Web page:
The Special Olympics has dropped a coronavirus vaccine mandate for its games in Orlando after Florida moved to fine the organization $27.5 million for violating a state law against such rules. The Florida Health Department notified the Special Olympics of the fine in a letter dated Thursday which said the organization would be fined $27.5 million for “5,500 violations” of “state law for requiring proof of coronavirus vaccination for attendees or participants”.
Florida law bars businesses from requiring documentation of a COVID-19 vaccination. Republican Gov. Ron DeSantis, who has strongly opposed vaccine mandates and other virus policies endorsed by the federal government, announced on Friday that the Special Olympics had removed the requirement for its competition in the state, which is scheduled to run from June 5th to June 12th. “In Florida, we want all of them to be able to compete. We do not think it’s fair or just to be marginalizing some of these athletes based on a decision that has no bearing on their ability to compete with honor or integrity,” DeSantis said at a news conference in Orlando.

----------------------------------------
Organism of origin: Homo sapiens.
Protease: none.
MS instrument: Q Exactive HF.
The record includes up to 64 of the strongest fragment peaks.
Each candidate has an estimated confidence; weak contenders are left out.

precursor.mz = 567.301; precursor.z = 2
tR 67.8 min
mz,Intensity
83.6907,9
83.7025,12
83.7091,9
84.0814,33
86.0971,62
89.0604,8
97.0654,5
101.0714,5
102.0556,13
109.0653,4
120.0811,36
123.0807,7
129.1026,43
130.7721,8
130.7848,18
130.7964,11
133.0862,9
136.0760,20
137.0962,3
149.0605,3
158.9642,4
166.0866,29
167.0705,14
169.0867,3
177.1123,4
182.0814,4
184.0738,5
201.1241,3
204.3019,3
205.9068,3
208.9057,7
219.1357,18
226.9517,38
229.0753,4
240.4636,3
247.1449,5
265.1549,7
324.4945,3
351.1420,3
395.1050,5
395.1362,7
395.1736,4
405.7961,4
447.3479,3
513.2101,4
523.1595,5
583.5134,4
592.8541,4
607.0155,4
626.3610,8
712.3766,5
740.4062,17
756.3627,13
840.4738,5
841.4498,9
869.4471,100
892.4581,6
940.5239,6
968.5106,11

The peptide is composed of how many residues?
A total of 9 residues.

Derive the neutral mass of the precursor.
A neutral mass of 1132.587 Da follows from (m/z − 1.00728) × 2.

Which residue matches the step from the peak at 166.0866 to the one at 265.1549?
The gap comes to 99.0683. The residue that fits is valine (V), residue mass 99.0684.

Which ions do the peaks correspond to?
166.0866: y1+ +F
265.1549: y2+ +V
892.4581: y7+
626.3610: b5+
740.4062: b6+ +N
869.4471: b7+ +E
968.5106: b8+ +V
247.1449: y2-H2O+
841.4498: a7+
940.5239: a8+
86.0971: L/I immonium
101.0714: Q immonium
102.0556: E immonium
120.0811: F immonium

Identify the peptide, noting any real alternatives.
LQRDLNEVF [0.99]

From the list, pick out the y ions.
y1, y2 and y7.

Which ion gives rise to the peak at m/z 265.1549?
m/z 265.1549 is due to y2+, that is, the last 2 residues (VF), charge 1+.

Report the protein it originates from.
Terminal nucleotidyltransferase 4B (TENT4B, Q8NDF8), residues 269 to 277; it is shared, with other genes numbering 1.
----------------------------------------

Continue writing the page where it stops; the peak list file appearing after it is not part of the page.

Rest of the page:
Many of the athletes competing at the Special Olympics have medical compromises which could be severely impacted by a largely unvaccinated crowd. In a statement on its website, the Special Olympics said people who were registered but unable to participate because of the mandate can now attend.
So Florida is bullying the Special Olympics now. What an embarrassment this place is. https://t.co/lHoTCyc7J2
— Connie Ogle (@OgleConnie) June 3, 2022